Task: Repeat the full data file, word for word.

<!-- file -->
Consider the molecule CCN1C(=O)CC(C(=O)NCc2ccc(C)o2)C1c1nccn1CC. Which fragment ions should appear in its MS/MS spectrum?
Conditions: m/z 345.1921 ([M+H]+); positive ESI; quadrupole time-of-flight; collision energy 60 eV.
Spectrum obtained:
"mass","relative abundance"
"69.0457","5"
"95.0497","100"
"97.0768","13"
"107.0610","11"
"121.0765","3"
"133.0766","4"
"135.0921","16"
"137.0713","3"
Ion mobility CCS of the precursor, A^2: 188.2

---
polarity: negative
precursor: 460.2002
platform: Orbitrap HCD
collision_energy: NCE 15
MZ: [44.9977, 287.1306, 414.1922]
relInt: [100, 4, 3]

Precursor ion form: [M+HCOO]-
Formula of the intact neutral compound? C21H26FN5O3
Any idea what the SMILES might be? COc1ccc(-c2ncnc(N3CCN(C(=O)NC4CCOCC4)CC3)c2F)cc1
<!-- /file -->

Consider the molecule CCN1C(=O)CC(C(=O)NCc2ccc(C)o2)C1c1nccn1CC. Which fragment ions should appear in its MS/MS spectrum?
Conditions: m/z 345.1921 ([M+H]+); positive ESI; quadrupole time-of-flight; collision energy 60 eV.
Spectrum obtained:
"mass","relative abundance"
"69.0457","5"
"95.0497","100"
"97.0768","13"
"107.0610","11"
"121.0765","3"
"133.0766","4"
"135.0921","16"
"137.0713","3"
Ion mobility CCS of the precursor, A^2: 188.2

---
polarity: negative
precursor: 460.2002
platform: Orbitrap HCD
collision_energy: NCE 15
MZ: [44.9977, 287.1306, 414.1922]
relInt: [100, 4, 3]

Precursor ion form: [M+HCOO]-
Formula of the intact neutral compound? C21H26FN5O3
Any idea what the SMILES might be? COc1ccc(-c2ncnc(N3CCN(C(=O)NC4CCOCC4)CC3)c2F)cc1